Beloit College’s Mindset List spurred some pretty strong opinions on twitter today (all of which were negative from what I saw). I was curious so I checked my year’s (2009) list and found it to be filled with bad jokes and observations that on their own give a very superficial (at best) impression of my class’ cultural experiences. So I suppose I’ll agree that the list is trolling us. However, that doesn’t mean the idea behind the mindset list isn’t useful.
From being a TA for some great professors, I’ve learned that good teachers try to understand how their students process and contextualize information, making the idea behind the Mindset List quite important. Take a general topic like “Terrorism.” For most college freshmen, 9/11 colors every interaction with terrorism during their lives. For me, instances of domestic terrorism (the Oklahoma City bombing, the Centennial Olympic Park bombing in Atlanta, Ted Kaczynski’s later bombings and arrest and the Columbine shootings) were major events from my childhood that likely give me a different perspective on 9/11.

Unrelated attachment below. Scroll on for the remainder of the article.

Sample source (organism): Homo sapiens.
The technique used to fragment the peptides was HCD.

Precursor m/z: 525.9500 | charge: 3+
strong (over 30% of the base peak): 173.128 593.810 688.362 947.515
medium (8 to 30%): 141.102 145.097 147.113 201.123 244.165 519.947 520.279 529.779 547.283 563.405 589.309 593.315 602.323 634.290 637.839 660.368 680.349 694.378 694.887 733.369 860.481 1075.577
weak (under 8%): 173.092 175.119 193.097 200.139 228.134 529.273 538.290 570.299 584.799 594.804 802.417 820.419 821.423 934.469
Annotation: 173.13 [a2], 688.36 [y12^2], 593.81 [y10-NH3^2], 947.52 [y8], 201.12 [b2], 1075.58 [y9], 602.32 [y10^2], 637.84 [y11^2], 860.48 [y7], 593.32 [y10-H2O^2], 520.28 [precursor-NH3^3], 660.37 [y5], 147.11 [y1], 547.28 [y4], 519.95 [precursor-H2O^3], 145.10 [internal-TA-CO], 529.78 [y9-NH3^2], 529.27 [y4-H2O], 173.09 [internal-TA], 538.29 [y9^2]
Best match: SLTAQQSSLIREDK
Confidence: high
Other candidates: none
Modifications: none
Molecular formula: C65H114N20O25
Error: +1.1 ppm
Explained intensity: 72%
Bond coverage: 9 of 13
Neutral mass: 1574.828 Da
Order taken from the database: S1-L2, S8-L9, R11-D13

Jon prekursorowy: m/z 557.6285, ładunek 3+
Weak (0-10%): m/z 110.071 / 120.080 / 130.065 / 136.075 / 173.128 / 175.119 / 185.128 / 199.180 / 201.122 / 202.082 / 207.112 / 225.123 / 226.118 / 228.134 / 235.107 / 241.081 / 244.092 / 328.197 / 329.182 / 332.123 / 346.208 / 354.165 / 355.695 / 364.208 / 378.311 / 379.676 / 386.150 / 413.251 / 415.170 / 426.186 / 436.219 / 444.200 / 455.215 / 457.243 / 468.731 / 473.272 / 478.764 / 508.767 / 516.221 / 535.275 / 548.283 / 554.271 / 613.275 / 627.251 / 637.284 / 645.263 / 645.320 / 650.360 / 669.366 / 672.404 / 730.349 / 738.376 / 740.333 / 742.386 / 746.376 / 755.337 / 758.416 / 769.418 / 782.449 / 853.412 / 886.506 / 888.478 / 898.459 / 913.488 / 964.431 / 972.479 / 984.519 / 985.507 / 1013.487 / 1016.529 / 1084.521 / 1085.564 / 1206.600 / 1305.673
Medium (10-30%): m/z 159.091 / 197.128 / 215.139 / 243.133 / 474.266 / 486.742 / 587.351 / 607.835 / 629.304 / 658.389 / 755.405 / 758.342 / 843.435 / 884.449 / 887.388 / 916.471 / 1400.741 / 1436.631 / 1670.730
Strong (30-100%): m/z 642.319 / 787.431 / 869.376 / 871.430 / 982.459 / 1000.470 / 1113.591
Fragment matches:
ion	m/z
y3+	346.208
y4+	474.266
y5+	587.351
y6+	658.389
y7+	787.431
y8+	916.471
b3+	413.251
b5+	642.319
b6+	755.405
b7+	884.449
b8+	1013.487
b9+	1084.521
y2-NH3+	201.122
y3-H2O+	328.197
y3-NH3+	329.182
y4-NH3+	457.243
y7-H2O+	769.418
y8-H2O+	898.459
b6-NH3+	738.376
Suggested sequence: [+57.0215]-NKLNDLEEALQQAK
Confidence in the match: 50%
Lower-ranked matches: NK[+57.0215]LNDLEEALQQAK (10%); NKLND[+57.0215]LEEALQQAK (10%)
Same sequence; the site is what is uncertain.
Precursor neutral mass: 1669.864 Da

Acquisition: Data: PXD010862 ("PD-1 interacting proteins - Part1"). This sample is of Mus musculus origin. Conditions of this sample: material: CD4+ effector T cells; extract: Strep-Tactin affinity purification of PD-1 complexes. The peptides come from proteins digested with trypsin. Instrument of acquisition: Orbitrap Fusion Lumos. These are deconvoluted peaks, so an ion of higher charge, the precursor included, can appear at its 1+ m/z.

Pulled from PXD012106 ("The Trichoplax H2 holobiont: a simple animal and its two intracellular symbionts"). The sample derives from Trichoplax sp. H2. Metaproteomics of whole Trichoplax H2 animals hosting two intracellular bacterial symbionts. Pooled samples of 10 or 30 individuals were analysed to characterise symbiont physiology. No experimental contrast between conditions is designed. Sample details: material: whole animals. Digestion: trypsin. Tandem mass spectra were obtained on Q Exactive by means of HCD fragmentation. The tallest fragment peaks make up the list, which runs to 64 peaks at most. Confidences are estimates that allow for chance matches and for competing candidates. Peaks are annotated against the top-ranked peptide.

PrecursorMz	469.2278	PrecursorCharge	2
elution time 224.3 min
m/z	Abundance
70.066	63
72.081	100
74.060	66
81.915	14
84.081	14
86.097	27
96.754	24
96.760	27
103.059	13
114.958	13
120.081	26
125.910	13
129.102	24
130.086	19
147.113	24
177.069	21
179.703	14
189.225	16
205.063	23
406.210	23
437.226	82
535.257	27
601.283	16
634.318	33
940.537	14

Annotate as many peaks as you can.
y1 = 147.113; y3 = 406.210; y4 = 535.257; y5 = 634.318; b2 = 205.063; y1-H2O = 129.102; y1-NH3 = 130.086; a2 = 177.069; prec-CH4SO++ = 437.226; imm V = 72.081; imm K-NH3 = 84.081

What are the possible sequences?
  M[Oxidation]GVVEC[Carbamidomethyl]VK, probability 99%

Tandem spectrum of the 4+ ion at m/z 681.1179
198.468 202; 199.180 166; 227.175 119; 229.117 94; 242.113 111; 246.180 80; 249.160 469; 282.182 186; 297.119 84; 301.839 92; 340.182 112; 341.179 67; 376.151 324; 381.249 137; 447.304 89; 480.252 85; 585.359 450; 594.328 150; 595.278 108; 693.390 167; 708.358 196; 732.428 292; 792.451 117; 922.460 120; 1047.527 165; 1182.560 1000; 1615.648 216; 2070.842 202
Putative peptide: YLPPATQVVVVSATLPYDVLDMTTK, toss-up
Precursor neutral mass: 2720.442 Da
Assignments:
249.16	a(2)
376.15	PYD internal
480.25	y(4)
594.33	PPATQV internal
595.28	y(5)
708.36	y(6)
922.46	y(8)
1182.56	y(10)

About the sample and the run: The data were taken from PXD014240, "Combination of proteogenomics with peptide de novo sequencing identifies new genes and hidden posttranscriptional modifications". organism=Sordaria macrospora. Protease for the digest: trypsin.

It works in much the same with other major world events. I was very young at the end of the Cold War, but old enough where I still had many school maps with the USSR on them. For eighteen year olds today, the Cold War is pure history, while it was a major influence on many adults’ worldview. Similarly, the perception of the 2003 invasion of Iraq likely changes depending on whether you can remember Operation Desert Storm, the Kosovo War, and 9/11, or only two, or one, or none of those events. It might seem like common sense that your life experience affects your perception of the world, but I wonder how often this is actually taken into consideration when teaching about these events and concepts. While fear of nuclear war might seem like common sense to someone who lived it, to those who grew up without the Cold War it might seem outdated or even outlandish.
It’s probably fun to point out, that your students may have never used a payphone, called collect, had to dial up to reach the Internet or had to stop and ask for directions when lost, (you can find plenty of nostalgic lists online if you are inclined to do so) but understanding the mindset of our students is vital if we, as teachings, want to communicate information to them. While it’s easy to get carried away (see: anything with “digital natives” or about “millennials” generally), we often assume our students think much like us, when in fact the difference in mindset can make a substantial difference in perception.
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